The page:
Clinton says military deal is to tackle drug traffickers, not establish US bases.
“[This is] a tendency that could keep going up during 2009 until in 2011 we [Peru] would become a country with 70 to 75,000 hectares of coca plantations.”
Antezana said that eradication efforts in Colombia would prompt farmers in Peru and Bolivia to plant more coca.
According to the UN Office on Drugs and Crime, Peruvian cultivation of coca – the base product for cocaine – has been increasing since 1999. This includes a 4.5 per cent rise last year.
In Colombia, cultivation fell by 18 per cent, a cut that can be attributed to an assertive eradication plan backed by US aid of more than $5bn since 2000.
Peru was the number one producer of coca in the late 1980s. The Andean nation then reduced output by increasing eradication programmes and limiting access to drug trafficking routes out of the country.
This led to a large fall in Peruvian production by the late 1990s and a rise in production in Colombia – what is known as the “balloon effect”.
The eradication effects in Colombia, as well as a deal to be signed soon allowing US access to Colombian military bases to fight the drugs trade, are now threatening to reverse the trend.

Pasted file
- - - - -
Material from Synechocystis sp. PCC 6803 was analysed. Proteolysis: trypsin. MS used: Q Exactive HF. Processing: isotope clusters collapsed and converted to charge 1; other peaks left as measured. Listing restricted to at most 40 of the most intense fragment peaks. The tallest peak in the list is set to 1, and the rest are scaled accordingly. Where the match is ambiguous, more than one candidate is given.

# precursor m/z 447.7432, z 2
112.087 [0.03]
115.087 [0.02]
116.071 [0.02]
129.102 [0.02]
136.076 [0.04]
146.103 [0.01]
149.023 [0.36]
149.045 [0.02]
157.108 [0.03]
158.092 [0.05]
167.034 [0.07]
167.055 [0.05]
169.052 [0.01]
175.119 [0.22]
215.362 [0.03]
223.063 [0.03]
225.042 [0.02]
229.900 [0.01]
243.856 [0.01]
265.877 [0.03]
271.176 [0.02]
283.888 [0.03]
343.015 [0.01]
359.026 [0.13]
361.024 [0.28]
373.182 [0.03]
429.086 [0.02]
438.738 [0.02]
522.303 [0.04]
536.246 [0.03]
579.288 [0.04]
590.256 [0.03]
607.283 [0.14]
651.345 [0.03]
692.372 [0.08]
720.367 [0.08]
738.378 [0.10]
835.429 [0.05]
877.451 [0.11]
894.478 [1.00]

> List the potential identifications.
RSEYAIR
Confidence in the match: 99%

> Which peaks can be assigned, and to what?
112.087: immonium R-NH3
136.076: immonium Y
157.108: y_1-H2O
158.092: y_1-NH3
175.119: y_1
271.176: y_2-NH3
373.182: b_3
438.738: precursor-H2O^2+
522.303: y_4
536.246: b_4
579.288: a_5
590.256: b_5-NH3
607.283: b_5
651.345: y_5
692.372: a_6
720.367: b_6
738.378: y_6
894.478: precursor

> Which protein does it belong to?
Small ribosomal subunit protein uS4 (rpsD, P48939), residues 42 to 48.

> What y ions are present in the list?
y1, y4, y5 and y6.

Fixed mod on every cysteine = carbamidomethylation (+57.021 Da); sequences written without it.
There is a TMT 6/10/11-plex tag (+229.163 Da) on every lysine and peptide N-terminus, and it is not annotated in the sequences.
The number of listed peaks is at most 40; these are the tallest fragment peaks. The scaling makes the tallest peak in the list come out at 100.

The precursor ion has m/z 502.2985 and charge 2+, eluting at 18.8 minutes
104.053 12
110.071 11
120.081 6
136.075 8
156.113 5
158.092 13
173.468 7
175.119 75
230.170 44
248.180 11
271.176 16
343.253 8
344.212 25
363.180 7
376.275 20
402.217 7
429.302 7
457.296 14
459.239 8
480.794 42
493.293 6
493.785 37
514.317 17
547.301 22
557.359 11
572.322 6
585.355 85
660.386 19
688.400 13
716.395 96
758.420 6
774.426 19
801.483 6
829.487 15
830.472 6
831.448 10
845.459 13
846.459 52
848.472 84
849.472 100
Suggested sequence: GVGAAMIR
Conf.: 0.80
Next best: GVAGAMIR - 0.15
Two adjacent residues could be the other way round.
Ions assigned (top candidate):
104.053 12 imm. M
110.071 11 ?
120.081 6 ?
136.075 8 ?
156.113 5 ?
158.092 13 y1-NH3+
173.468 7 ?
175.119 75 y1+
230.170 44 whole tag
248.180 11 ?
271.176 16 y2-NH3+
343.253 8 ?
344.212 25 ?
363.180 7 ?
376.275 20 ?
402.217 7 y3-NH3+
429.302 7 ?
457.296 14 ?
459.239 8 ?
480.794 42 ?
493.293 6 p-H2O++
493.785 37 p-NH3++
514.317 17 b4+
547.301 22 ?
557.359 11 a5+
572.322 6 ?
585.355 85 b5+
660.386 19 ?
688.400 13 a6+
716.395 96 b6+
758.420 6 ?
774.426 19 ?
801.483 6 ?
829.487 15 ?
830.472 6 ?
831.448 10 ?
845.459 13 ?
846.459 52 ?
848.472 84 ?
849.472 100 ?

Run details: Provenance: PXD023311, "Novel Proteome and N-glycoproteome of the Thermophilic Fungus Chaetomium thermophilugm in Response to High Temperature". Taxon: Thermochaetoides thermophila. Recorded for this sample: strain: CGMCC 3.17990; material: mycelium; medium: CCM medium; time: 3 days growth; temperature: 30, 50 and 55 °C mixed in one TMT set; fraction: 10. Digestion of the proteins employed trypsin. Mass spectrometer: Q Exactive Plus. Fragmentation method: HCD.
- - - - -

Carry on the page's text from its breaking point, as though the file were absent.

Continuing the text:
Analysts have said that a co-ordinated effort is needed in Peru to prevent rising coca production.
“I think that what we have to look at is who our enemy is. It is the drug trafficker, that is what is clear,” Romulo Pizarro, president of the National Development and Life without Drugs Commission (DEVIDA), said.
“And we need to take clear measures on the issue, on the control of chemical use, the work of various institutions, the work of the judiciary, the institutions like those here today.
“They have to join forces and not just think about making changes that sound good, but making real changes.
“Because the problem with drug trafficking is one of the number one problems in Peru and we have to provide and answer to that problem.”